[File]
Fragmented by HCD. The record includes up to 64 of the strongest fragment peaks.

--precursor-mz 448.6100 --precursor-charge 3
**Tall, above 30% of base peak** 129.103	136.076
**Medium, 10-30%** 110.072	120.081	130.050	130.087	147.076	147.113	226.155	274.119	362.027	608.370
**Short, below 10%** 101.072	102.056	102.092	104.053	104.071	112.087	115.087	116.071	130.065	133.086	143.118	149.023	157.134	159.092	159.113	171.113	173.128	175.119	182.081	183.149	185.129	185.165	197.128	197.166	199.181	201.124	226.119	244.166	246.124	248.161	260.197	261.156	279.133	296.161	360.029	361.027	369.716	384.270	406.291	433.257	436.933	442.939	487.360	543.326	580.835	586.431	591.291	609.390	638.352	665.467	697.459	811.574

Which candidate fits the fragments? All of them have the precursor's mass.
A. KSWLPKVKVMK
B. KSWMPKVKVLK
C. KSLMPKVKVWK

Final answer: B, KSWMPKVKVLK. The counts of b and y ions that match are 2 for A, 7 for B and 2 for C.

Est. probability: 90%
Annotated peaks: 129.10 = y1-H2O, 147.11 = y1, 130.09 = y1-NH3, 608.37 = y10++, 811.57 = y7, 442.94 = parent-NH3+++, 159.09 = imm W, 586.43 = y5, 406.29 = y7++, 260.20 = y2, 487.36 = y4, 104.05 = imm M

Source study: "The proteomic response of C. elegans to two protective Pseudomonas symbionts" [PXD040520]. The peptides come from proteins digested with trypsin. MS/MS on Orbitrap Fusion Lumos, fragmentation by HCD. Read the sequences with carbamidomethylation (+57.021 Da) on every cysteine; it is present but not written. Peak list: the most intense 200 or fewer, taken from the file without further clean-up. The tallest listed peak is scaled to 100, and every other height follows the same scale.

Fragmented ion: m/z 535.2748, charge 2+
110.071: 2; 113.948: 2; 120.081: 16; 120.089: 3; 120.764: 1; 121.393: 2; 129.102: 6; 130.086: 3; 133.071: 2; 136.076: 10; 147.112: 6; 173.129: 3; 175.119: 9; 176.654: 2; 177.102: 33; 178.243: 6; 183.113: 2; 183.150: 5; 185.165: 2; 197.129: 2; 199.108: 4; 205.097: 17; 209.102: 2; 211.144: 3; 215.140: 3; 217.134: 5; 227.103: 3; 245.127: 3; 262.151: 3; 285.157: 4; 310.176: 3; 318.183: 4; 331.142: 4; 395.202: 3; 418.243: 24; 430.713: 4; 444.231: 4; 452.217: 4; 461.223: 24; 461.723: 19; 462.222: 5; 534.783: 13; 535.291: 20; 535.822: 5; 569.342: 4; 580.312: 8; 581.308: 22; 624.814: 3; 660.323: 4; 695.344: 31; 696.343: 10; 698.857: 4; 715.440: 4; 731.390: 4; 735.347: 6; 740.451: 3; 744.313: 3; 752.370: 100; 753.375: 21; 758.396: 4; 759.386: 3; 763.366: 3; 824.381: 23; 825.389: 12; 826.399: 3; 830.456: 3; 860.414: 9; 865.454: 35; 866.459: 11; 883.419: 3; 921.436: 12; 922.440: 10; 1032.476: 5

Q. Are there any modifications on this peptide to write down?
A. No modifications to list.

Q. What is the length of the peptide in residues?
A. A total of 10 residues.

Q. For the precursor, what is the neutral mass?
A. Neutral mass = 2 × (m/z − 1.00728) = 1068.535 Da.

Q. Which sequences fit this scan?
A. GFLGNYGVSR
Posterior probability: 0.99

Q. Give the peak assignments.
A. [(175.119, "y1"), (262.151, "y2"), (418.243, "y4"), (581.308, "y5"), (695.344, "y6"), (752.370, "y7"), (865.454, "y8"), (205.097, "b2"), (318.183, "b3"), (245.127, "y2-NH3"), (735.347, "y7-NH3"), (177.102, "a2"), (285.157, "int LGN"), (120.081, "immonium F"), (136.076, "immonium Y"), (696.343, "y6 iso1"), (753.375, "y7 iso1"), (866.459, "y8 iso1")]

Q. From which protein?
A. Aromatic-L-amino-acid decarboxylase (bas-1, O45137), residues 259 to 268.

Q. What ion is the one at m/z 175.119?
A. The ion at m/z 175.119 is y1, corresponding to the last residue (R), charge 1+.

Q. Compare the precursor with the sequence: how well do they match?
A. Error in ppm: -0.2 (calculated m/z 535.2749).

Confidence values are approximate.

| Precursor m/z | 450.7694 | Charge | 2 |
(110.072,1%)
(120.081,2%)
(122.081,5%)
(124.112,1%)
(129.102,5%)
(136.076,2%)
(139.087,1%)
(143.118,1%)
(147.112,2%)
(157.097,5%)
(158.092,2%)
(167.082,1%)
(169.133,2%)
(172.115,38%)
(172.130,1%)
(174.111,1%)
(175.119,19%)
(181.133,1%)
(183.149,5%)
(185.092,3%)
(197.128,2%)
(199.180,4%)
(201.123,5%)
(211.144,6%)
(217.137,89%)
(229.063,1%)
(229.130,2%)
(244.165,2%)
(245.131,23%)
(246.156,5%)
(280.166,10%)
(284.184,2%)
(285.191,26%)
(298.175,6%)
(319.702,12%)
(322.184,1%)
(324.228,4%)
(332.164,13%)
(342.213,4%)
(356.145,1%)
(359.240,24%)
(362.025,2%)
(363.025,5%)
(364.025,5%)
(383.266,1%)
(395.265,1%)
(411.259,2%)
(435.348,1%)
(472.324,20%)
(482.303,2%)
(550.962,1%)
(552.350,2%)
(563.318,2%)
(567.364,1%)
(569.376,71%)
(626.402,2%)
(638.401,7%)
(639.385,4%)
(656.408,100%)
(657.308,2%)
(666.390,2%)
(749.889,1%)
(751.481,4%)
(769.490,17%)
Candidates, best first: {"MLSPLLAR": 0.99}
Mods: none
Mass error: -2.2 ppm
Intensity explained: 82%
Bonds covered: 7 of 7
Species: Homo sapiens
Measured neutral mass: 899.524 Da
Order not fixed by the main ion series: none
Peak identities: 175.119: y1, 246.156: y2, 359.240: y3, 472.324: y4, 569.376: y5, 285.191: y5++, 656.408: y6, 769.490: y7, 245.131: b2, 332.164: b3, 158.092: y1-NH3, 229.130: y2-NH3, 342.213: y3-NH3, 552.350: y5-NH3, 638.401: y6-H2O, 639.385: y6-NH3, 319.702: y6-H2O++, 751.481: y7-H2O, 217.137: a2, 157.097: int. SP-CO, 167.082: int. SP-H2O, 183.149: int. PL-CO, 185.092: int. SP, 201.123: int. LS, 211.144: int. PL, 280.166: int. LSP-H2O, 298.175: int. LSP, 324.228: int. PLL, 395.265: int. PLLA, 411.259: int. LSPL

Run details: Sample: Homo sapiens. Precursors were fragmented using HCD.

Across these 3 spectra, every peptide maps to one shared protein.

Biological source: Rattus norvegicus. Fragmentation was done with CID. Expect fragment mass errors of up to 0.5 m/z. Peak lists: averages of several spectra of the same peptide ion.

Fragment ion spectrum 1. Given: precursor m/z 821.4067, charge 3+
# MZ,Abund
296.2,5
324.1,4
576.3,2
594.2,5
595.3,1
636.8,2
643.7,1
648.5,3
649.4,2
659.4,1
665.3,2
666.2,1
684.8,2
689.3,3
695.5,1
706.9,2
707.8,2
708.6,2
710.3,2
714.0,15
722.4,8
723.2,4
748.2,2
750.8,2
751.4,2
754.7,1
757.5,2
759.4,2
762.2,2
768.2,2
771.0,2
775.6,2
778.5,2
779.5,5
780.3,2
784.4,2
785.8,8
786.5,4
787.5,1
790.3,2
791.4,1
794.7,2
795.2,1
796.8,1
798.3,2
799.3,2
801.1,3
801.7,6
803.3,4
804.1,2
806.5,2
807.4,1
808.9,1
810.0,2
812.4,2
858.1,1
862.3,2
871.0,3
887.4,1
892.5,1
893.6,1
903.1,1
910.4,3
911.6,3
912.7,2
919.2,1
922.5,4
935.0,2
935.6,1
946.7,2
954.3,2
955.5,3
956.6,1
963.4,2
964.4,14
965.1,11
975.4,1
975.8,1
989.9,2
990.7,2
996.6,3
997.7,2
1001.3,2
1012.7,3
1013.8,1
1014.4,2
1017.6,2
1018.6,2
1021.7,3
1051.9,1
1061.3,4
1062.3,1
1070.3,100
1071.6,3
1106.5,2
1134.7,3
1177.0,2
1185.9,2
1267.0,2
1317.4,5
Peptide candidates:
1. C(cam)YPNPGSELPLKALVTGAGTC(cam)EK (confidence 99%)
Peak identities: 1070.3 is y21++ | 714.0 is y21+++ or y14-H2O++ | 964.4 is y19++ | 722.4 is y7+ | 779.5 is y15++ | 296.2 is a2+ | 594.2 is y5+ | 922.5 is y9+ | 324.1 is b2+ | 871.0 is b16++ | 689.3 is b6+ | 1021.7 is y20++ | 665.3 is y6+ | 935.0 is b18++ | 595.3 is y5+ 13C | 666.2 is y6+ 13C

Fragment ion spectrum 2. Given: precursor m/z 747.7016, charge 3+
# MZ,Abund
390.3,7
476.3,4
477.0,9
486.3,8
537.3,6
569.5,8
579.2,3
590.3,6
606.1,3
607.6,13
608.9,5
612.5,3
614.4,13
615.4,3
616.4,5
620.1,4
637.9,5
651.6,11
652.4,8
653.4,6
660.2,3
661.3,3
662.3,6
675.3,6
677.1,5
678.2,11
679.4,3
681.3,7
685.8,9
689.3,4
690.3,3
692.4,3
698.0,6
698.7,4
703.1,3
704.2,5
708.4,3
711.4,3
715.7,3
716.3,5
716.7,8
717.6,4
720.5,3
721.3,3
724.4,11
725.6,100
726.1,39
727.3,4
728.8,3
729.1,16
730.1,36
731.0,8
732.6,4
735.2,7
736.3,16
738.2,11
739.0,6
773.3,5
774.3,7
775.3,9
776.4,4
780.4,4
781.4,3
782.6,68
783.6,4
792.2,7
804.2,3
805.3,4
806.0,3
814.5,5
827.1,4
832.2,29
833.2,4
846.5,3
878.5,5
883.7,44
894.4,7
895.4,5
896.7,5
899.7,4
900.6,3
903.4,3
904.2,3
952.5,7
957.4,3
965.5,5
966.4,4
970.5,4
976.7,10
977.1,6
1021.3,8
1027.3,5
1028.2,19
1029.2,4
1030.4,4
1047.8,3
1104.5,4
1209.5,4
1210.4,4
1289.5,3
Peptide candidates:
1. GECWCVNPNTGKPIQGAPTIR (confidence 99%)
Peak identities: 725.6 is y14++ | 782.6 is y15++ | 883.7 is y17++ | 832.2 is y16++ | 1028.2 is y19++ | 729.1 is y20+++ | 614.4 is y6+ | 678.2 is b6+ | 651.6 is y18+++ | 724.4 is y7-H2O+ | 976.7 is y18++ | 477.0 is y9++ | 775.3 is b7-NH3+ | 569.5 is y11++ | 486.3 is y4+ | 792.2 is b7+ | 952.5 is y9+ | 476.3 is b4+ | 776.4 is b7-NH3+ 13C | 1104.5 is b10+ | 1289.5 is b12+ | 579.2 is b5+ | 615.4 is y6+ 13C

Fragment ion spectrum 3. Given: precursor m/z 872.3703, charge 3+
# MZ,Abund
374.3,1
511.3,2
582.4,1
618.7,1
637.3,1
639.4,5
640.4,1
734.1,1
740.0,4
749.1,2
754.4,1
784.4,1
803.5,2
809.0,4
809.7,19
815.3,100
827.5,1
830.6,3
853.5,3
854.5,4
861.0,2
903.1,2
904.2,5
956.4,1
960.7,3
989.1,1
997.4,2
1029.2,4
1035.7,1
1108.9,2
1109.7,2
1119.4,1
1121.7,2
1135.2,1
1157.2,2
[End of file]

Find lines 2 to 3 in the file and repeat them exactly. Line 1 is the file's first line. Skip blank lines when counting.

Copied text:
--precursor-mz 448.6100 --precursor-charge 3
**Tall, above 30% of base peak** 129.103	136.076